We first published this glossary in April 1999 along with our article "Accuracy: Know What You're Getting." The glossary and article are timeless pieces, well-suited for our anniversary look back at the content we've produced during Control Design's 15 years.
Accuracy: The degree of conformity of an indicated value to a recognized accepted standard value.1 Accuracy for instruments is normally stated in terms of error (±.05% of upper range value [URV], ±1% of span, ±0.5% of reading, ±3/4 degree, etc.).
Accuracy can also be stated in terms of bias and precision errors.2,3 Looking at Figure 1, the shift of the bullet holes from the bull's-eye is the bias and the tightness of the bullet pattern is the precision error.
Bias may be known or unknown. An example of a known bias is the deviation of a calibration standard from a National Institute of Standards and Technology (NIST)/National Bureau of Standards (NBS) reference. Large known biases are normally calibrated out. Small known biases are normally compensated out.
Examples of unknown biases include human error, installation effects, environmental disturbances, etc.2
Precision errors are considered statistically random. They can be stated as the product of the measurement's standard deviation and Student T distribution, which will provide an error specification to the 95% confidence level.
Also random are errors specified for transmitters, calculation devices, constant uncertainty, recorders, input/output devices, etc. Bias and precision errors can be individually combined using the root sum square (RSS) method, then the bias and precision errors can be combined:
E = total probable error,
B = total probable bias errors,
b = bias errors,
P = total probable precision error, and
p = precision errors.
Absolute accuracy: How close a measurement is to the NIST/NBS standard (the "golden ruler"). The accuracy traceability pyramid is shown in Figure 2.
Conformity: The maximum deviation of a calibration curve (average of upscale and downscale readings) from a specified characteristic curve.1 Conformity can be independent (best fit), zero, or terminal-based. This spec is commonly used as a measure of how close an instrument converts a non- linear input signal to a linear output signal.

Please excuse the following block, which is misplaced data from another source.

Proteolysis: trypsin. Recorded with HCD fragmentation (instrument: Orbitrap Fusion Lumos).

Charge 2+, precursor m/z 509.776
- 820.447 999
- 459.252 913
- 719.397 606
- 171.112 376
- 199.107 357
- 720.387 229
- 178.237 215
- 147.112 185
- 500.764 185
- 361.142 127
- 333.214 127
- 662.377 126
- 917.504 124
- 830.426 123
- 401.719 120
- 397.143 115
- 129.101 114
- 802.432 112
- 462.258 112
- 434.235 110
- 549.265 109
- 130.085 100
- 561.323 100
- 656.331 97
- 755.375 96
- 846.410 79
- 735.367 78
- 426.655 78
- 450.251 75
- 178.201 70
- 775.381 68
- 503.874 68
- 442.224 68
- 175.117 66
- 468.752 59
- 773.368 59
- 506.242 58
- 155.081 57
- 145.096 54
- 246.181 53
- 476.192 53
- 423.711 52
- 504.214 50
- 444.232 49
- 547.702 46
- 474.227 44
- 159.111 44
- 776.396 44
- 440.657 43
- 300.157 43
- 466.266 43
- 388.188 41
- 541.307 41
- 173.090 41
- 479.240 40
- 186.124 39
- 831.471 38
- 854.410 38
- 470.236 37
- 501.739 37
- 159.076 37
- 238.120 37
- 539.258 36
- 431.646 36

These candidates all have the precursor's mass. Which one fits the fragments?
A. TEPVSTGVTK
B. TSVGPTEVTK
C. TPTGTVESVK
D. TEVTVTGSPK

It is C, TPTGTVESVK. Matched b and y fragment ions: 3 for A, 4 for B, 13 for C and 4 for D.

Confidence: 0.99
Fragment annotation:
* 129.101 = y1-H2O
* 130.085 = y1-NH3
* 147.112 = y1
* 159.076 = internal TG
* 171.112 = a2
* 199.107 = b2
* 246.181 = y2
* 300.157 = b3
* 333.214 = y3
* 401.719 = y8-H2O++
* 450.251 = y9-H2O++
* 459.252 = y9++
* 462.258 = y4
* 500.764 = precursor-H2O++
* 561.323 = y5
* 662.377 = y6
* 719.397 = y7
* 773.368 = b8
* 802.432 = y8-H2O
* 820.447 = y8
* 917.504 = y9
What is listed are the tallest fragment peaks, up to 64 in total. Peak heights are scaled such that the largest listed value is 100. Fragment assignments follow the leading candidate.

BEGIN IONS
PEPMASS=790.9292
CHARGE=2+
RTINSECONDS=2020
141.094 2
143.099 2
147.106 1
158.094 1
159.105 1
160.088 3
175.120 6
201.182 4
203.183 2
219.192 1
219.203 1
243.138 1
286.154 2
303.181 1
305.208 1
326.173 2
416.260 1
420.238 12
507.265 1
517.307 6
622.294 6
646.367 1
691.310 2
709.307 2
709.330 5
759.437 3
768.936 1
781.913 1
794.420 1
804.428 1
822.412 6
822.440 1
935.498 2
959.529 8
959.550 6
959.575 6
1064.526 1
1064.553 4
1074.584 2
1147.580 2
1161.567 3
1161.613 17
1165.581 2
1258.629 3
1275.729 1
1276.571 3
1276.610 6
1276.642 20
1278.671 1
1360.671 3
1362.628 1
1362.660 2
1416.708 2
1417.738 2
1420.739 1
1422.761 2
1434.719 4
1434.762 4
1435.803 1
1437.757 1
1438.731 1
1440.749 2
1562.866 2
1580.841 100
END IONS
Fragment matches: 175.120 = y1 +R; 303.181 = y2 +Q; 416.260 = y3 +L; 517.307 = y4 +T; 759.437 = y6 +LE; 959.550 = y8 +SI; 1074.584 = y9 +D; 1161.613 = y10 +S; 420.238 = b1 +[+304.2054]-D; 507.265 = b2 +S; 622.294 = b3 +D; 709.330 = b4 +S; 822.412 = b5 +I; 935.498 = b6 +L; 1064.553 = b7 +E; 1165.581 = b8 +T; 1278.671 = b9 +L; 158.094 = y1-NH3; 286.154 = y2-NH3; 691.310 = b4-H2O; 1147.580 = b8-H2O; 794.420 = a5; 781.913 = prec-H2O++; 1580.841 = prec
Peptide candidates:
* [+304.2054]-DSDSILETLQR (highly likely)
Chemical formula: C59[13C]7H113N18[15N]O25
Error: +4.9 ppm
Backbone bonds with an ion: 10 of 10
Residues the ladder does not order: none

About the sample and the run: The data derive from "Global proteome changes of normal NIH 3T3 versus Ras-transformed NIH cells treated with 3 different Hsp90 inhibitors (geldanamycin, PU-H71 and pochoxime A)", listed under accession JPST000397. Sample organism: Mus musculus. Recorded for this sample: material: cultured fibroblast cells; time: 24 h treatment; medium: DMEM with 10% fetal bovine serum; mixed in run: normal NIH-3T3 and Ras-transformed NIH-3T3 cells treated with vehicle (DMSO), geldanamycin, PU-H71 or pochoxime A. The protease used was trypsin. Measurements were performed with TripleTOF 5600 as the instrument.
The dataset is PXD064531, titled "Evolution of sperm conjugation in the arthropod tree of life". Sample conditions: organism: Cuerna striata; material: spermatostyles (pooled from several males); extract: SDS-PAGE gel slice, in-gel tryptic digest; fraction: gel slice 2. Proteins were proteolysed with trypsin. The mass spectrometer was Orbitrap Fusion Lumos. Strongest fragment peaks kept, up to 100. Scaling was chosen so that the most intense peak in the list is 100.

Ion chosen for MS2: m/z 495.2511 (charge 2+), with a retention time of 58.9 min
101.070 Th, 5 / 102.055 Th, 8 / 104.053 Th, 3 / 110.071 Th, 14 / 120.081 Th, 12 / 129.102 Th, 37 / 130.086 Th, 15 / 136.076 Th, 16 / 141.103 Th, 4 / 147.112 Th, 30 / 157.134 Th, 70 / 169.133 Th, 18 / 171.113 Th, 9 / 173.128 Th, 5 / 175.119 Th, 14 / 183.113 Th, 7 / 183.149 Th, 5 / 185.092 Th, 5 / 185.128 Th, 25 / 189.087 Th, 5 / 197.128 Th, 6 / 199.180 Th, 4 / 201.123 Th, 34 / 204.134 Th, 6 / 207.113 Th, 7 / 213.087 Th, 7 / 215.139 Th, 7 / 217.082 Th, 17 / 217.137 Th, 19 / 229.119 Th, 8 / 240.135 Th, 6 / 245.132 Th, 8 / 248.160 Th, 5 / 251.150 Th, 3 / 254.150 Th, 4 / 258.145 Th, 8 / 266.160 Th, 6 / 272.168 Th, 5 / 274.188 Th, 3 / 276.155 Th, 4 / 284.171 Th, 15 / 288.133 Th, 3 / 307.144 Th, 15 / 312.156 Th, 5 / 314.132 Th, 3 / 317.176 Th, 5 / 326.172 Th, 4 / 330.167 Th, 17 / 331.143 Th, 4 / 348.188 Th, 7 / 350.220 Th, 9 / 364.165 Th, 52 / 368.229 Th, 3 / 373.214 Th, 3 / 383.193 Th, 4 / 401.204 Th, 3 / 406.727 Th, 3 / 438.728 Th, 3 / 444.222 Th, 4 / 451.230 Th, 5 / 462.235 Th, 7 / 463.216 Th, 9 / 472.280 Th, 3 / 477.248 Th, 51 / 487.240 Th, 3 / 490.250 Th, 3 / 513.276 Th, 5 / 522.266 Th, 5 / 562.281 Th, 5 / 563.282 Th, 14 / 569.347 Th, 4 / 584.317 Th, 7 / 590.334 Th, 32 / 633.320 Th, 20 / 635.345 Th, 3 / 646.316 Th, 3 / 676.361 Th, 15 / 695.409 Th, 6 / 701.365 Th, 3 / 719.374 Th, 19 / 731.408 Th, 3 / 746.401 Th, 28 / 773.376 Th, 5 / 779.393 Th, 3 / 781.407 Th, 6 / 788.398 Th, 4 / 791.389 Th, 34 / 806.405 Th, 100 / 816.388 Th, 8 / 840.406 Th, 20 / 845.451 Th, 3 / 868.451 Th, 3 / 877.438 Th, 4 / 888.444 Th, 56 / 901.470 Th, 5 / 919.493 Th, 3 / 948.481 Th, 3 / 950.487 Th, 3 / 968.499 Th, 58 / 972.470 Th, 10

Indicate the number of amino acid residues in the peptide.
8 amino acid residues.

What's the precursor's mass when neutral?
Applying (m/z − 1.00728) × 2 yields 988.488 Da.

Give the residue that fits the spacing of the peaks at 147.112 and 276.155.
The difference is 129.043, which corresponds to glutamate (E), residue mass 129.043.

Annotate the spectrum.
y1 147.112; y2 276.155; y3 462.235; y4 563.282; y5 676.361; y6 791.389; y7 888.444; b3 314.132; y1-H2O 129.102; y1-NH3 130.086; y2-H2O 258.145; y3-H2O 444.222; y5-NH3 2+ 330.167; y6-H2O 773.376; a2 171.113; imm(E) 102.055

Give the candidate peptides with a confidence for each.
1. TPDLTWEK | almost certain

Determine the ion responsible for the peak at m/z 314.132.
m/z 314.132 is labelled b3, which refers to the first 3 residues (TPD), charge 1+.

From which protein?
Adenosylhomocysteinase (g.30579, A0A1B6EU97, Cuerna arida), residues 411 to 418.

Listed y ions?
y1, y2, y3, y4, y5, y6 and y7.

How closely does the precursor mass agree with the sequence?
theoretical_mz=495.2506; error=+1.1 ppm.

Deadband: The range through which an input signal may be varied upon reversal of direction without initiating an observable change in the output signal.1
Drift or stability error: The undesired change in output over a specified period of time for a constant input under specified reference operating conditions.1
Dynamic error: The error resulting from the difference between the reading of an instrument and the actual value during a change in the actual value. Instrument damping contributes to this error as does measurement and transport deadtime, and the significance depends on the process time constant. Dynamic error must be considered when designing safety systems—if your instrumentation system cannot measure a developing hazardous condition in time for the safety system to react, the process may not get to a safe state in a timely manner.
EMI/RFI errors: Errors due to electromagnetic or radio frequency interference.
Filter error: Error caused by the improper application of a filter on the signal. This error can also be caused by improper settings in exception reporting and compression algorithms.
Hysteresis: The dependence of the output, for a given excursion of the input, upon the history of prior excursions and the direction of the current traverse.1
Influence errors: Errors due to operating conditions deviating from base or reference conditions. Typically specified as effects on the zero and span, these errors reflect the instrument's capacity to compensate for variations in operating conditions. Influence errors are often significant contributors to the overall error of an instrument.